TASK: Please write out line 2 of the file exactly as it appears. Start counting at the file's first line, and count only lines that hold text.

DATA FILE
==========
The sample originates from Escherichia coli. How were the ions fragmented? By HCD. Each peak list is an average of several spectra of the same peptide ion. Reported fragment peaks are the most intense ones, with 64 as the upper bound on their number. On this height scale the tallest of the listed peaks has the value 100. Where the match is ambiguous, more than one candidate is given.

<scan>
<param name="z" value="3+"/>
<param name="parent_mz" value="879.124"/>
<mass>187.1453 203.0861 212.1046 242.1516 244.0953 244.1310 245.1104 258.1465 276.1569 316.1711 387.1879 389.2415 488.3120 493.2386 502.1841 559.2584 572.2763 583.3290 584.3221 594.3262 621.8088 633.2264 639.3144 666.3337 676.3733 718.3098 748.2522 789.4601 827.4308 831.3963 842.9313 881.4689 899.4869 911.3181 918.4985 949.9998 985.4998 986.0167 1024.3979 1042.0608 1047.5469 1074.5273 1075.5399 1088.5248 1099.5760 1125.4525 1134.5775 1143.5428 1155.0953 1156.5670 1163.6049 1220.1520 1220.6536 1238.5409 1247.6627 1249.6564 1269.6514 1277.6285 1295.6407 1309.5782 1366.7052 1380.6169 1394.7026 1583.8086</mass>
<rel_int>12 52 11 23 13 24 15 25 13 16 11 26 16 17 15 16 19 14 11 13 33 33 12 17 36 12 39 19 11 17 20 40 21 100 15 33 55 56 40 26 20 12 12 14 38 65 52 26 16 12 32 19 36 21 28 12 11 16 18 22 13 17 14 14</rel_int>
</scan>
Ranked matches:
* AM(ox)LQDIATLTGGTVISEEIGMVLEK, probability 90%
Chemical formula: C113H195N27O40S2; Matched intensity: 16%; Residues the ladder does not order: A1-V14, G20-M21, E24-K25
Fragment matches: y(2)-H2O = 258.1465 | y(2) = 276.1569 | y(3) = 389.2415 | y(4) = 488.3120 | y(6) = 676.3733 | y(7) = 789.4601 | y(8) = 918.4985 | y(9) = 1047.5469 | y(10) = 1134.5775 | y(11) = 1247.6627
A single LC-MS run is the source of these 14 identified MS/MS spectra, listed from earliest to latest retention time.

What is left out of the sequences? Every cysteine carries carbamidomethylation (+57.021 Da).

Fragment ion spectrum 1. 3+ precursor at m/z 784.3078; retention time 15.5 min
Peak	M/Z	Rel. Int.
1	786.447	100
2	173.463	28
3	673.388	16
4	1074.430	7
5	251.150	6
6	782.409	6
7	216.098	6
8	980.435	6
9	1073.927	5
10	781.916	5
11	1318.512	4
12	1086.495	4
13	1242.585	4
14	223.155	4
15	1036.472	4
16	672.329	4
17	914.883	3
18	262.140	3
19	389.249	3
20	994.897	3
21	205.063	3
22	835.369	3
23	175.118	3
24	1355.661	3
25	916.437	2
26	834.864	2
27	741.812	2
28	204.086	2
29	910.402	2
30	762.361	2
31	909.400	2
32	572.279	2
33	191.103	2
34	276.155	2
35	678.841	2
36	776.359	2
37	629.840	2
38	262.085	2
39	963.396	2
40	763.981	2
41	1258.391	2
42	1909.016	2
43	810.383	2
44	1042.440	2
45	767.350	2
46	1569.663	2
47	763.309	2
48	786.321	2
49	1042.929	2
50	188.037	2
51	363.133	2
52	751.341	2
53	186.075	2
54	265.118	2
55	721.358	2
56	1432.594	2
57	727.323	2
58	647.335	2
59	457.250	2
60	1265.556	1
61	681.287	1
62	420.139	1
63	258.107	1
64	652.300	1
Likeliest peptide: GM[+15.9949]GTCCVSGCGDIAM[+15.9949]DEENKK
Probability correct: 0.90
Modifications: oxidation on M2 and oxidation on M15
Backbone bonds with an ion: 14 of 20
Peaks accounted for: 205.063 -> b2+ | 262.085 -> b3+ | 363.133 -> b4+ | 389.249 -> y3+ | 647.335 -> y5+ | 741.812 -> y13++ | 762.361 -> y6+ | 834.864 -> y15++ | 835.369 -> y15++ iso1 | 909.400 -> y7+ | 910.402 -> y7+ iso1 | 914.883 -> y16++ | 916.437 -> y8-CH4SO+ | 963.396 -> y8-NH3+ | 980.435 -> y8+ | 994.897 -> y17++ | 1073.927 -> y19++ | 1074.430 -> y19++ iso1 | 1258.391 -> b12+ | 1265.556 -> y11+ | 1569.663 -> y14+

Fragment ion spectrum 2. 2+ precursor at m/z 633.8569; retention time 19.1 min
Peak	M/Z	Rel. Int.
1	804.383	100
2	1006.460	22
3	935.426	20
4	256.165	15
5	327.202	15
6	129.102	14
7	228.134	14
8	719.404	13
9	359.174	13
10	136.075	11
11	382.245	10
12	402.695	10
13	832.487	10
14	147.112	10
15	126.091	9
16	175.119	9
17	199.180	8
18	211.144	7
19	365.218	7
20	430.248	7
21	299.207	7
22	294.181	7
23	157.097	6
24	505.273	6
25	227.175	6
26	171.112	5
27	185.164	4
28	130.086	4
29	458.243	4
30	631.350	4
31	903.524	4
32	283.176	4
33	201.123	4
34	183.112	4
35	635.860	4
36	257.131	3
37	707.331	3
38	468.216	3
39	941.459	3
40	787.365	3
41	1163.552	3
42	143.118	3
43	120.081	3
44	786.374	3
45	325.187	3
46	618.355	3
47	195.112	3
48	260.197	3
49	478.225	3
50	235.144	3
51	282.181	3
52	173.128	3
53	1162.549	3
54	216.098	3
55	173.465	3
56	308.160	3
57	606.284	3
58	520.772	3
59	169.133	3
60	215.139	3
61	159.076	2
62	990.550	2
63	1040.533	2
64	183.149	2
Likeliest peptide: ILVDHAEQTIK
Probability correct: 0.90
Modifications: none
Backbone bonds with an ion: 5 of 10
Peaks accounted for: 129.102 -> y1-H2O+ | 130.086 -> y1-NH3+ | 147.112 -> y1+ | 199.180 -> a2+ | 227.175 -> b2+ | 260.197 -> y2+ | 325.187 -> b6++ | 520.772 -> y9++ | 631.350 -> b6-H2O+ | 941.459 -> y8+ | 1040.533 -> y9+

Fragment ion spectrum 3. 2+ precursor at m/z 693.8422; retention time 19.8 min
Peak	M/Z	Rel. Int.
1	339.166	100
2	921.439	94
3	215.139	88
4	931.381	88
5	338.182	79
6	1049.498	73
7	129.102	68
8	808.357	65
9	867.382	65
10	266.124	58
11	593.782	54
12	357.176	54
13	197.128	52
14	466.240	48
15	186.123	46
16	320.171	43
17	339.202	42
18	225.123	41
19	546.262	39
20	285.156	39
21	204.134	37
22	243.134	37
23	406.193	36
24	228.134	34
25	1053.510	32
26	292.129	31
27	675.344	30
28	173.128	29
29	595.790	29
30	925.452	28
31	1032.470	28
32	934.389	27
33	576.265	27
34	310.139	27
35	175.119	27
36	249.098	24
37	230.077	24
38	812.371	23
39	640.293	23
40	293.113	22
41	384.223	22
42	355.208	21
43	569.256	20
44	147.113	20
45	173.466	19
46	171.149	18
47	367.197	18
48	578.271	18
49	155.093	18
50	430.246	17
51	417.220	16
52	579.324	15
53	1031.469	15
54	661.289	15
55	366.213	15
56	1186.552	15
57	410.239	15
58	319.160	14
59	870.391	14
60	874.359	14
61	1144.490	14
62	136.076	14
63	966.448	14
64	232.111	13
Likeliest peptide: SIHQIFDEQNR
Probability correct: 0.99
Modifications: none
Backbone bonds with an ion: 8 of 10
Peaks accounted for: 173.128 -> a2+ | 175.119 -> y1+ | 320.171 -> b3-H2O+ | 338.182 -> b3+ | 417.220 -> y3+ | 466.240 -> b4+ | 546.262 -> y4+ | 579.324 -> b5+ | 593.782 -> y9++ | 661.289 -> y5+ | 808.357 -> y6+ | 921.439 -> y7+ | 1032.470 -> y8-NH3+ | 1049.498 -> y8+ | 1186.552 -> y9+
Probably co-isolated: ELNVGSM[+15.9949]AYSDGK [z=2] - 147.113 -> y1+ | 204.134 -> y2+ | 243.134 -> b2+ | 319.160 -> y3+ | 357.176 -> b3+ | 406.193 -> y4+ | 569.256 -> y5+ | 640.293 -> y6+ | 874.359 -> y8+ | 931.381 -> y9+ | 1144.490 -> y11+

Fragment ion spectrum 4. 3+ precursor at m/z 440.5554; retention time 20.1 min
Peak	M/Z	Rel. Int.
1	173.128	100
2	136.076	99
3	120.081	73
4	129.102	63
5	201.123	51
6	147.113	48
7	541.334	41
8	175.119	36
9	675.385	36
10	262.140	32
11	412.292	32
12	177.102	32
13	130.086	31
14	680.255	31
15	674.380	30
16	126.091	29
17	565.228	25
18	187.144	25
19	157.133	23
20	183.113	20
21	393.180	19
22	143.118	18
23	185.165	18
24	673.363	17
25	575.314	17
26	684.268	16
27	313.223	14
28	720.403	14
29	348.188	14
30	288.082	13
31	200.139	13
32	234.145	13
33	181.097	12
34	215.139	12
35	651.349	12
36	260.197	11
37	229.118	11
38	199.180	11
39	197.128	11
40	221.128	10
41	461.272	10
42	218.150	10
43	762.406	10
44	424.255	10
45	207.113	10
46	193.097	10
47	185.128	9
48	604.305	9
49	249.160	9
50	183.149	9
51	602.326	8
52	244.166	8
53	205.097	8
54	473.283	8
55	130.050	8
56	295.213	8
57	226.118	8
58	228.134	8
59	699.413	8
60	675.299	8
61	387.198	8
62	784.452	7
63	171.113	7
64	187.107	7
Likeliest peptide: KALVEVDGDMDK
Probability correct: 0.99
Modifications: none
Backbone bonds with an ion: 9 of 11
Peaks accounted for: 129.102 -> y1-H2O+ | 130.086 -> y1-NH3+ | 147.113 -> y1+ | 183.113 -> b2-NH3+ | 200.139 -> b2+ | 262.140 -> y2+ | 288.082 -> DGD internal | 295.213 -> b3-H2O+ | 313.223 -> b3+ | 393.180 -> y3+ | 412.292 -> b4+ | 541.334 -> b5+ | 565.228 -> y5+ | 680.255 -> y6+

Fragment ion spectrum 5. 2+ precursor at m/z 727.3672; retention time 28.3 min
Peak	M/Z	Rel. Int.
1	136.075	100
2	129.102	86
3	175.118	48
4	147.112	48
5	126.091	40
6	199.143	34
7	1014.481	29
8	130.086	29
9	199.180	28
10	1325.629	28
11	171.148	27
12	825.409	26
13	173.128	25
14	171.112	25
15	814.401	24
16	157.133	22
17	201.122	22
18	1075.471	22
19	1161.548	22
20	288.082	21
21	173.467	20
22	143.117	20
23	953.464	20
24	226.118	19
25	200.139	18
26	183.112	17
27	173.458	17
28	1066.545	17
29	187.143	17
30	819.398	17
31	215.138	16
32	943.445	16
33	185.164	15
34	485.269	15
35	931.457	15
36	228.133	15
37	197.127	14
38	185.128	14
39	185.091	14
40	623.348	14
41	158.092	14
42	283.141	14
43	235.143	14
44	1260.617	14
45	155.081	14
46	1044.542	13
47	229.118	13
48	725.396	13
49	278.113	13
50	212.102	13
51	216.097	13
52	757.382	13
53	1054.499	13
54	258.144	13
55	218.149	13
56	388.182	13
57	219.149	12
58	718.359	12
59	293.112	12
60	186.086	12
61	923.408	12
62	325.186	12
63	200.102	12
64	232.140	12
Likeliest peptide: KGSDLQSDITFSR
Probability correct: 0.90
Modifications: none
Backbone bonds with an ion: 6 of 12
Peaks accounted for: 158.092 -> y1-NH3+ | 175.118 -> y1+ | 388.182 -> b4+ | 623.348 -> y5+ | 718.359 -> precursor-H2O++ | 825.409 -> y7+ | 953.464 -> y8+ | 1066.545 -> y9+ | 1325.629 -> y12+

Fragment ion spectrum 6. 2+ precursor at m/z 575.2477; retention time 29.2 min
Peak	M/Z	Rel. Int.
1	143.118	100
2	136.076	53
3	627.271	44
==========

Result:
<scan>